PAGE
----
Royle Charles Cooney
- 180Wallaby Number
Better known as an international referee than as an international player, Roy Cooney was one of the select group to have played and refereed at the top level. His playing career was relatively short at international level, even if he did enjoy reasonable success, but his contribution with the whistle was more prolonged. Cooney only appeared on the big stage for one season, 1922. He was promoted to the New South Wales side for the second of three matches against the New Zealand Maori team that year after Wakka Walker had been injured in the first match and the backline reshuffled.
Cooney played a sound game and scored a try although many felt, ironically in view of Cooney’s career path, that the future Test ref knocked on as he regathered a kick. New South Wales won this match decisively but Cooney was dropped for the series decider, although few could quibble with his replacement, Larry Wogan. New South Wales lost this match 22-23 after a thrilling contest. Cooney did turn out for the State Second XV and had another sound match, again bagging a try, but was still relegated to the also-rans when a full All Black side toured later that year.
His only appearance against the All Blacks was for New South Wales Second XV and, despite the New Zealand forwards dominating this match – they scored seven of the 11 All Black tries – Cooney got what was by now his customary touchdown. He dropped out of big-time rugby as a player after that season and took up refereeing. It did not take long before Cooney was being noticed in high places and he was controlling big games as early as 1929, when his first international fixture was the return match between New South Wales and the All Blacks.
Cooney quickly made a mark as a fearless referee when he awarded Bob Loudon a penalty try when he had been obstructed near the line. Cooney was promoted to Test ranks for the second match of that series, which Australia won 17-9 to secure its first-ever series win over the All Blacks, and he also controlled the closing fixture of the tour, involving the New South Wales Second XV. He controlled all three Sydney games against the 1930 Great Britain side – the two State fixtures, which were won 29-10 by the tourists and then, remarkably, 28-3 by the Blues as well as the Test, which Australia won 6-5 after a thrilling match.
Cooney refereed the return game between the 1932 All Blacks and New South Wales as well as the third Test of the series; he had the whistle for the first four matches of the 1934 All Black tour, including the first Test; before he ended his career as the 31stman in one match between New South Wales and the New Zealand Maori team in 1935. Throughout Cooney’s refereeing career he, Arthur Irving and Cocky Mayne were the big three in New South Wales and it was a sure bet that one of the trio would be appointed to any match of significance played in Sydney. Cooney’s son, Warwick, emulated his father by controlling four Tests between 1972 and 1976 in his own worthy refereeing career. This feat by a father and son combination is one of the rarest of all family connections in international rugby.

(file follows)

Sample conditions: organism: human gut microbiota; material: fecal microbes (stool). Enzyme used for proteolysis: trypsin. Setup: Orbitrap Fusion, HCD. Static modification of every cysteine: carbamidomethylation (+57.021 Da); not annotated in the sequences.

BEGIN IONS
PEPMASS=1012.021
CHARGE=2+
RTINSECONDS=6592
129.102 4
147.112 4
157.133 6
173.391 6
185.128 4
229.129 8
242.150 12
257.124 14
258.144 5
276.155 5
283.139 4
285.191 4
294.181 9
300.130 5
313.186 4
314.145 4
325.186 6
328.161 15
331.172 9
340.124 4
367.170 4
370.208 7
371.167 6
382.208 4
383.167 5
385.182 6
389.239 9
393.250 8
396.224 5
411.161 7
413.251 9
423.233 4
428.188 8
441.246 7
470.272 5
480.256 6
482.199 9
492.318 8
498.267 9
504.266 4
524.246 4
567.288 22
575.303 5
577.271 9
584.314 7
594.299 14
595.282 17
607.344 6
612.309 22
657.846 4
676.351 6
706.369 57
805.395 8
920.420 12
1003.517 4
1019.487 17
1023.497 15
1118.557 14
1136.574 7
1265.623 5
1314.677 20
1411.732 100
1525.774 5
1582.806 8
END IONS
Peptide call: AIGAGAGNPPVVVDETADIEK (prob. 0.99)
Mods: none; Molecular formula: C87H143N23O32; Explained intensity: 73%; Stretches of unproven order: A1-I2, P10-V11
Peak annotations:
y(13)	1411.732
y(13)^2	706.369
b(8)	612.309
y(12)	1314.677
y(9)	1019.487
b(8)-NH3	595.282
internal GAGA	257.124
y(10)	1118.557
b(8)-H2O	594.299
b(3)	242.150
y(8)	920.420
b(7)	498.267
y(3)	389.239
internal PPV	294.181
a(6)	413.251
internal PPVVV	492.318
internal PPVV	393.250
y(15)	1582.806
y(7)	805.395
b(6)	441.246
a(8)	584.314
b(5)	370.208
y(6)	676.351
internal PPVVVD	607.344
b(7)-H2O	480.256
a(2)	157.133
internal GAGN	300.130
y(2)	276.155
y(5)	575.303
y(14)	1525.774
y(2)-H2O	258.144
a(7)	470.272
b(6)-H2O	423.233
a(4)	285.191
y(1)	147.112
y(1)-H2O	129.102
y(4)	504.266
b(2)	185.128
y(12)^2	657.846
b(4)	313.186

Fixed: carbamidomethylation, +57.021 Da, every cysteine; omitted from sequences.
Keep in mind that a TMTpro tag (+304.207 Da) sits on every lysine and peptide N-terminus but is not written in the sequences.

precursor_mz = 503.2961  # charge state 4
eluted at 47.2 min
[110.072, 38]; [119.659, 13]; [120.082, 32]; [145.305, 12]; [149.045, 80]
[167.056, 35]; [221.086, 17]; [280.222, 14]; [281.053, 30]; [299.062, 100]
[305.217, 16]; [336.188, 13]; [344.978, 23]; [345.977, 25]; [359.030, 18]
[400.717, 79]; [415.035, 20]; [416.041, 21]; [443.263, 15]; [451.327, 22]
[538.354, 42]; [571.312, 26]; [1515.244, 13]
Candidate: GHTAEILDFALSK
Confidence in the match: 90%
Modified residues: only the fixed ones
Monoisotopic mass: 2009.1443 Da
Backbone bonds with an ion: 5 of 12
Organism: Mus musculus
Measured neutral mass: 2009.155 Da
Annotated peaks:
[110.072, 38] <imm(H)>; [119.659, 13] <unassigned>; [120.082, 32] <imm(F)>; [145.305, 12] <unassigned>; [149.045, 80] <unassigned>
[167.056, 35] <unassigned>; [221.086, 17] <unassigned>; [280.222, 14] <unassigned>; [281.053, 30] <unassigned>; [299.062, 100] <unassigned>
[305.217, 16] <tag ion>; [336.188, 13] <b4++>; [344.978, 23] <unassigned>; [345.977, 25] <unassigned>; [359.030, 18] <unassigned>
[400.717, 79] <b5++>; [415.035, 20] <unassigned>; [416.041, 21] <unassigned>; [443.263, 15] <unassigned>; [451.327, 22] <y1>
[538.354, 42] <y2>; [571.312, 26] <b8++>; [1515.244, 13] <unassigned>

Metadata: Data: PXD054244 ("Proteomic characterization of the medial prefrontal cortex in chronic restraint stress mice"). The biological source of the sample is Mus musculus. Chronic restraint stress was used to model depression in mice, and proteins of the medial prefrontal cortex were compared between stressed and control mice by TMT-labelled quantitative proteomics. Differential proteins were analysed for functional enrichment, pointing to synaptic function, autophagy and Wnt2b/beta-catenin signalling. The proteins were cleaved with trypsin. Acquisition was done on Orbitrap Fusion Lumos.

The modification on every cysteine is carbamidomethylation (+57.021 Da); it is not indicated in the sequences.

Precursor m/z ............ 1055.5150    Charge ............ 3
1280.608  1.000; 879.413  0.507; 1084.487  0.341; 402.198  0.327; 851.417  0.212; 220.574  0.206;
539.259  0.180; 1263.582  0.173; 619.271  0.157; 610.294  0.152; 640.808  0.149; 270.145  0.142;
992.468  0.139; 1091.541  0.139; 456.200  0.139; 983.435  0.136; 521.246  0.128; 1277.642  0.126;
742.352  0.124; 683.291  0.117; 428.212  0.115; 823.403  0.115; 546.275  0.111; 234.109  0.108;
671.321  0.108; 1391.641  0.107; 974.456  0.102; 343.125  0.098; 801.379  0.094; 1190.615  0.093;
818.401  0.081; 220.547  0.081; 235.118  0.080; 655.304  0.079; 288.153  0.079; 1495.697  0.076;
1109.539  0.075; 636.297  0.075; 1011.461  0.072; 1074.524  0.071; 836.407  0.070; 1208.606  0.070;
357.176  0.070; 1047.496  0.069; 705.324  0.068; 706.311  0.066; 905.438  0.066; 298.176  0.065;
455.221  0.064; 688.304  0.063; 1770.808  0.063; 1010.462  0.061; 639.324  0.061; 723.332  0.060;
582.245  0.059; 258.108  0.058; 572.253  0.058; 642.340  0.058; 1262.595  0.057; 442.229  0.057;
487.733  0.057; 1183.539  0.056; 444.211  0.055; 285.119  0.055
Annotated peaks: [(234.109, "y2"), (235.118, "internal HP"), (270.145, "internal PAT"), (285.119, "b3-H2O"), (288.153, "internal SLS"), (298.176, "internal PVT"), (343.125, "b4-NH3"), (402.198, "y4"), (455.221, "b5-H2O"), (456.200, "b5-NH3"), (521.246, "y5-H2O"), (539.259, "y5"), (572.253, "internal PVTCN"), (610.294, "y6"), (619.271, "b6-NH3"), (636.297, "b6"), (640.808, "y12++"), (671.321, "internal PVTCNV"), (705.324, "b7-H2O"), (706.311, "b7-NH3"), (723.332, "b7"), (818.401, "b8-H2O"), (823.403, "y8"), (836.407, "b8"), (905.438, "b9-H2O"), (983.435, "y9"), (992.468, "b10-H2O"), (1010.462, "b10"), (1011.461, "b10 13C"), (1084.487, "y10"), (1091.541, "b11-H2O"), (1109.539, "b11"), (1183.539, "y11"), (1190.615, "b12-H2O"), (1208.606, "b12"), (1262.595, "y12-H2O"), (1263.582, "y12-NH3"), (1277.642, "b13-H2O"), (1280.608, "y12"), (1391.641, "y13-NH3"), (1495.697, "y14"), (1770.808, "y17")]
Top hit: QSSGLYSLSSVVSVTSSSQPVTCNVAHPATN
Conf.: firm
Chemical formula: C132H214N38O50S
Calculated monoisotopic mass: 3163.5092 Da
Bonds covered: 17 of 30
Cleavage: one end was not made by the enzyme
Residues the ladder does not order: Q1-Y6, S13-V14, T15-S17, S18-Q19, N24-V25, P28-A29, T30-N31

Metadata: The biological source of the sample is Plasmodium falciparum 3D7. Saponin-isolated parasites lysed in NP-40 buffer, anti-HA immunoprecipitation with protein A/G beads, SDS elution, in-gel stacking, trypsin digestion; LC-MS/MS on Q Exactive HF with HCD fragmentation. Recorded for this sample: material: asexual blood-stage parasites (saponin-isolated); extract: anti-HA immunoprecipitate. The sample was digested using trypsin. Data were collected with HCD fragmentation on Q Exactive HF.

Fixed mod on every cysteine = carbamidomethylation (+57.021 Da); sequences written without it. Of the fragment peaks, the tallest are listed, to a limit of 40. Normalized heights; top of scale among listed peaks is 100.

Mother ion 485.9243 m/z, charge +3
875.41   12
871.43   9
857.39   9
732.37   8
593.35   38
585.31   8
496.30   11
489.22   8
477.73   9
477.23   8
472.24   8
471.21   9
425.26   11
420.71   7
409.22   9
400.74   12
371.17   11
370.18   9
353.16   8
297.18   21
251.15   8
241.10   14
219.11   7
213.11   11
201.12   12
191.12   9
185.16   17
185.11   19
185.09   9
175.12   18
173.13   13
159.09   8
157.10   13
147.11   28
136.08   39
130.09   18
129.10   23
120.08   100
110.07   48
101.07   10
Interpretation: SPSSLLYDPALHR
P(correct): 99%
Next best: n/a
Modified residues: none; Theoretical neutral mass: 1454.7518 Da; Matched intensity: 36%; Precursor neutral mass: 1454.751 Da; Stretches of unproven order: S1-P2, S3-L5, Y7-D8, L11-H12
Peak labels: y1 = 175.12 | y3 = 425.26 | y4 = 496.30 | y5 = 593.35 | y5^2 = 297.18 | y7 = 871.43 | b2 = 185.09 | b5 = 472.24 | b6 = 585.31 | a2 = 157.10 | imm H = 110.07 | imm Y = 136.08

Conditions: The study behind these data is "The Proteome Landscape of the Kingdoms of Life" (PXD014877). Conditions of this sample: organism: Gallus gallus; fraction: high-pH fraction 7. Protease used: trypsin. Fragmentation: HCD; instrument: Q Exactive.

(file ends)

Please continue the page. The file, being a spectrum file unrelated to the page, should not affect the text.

Cooney was never known as Royle, but he was known as ‘Roy’, though the 1947-48 Wallabies called him ‘Zed’. He was the Official Visitor on that tour, and was much beloved by the team as he travelled everywhere with them. It was his trip of a lifetime, and his even disposition, sense of fun and loyalty to the Wallabies made him an essential part of the touring party. Though he was unostentatious generally, none of the team realized his importance in rugby, being one of the rare ones to play for his country and also to referee internationally.
His son Warwick also refereed at the international level. A centre in his playing days, he was more renowned for his defence than his offence, and his year at the top was 1922. A graduate of Sydney Boys’ High School, he played for North Sydney. In 1922 a strong Maori side toured Australia, with players of the calibre of Harry Jacob, Pat Potaka, Wampy Bell and Sam Gemmell. This was the time period when Queensland had opted out of rugby, and all tours were to NSW, occasionally including Victoria. Any NSW games were regarded as Tests many years later. Cooney died without knowing he had played a Test for Australia. Cooney did not appear in the first NSW game against the Maori, the centre pairing being University’s duo, Johnnie Taylor and Ronald Stanley.
Taylor was more famous on the cricket field, having already played for Australia, and being a member of Warwick Armstrong’s 1921 Ashes tour to England, where he particularly impressed with his brilliant outfielding and aggressive hitting. The second match was on the Monday at the Sydney Agricultural Ground, and Cooney got his one and only run at the top. The NSW team was Otto Nothling, another who played cricket for Australia, Jackie Shute, Roy Cooney, Ronald Stanley, ‘Pup’ Raymond, Johnnie Taylor, Oney Humphreys, Darby Loudon, Charlie Fox, George McKay, John Holdsworth, Ray Elliott, Tom Smith, Duncan Fowles and Tom Davis. It was a 28-13 NSW victory, Cooney scoring a try. Cooney did not play in the final NSW match, lost 22 to 23, but was in the final tour match, for NSW Second XV, lost 18 to 27. Cooney scored once more. He turned to refereeing and would referee four times in an Australian game.
His first was in 1929 (Australia versus NZ) and the last was in 1934 (Australia versus NZ). Modest and popular, Roy Cooney was one of the few to play for his country and referee his country.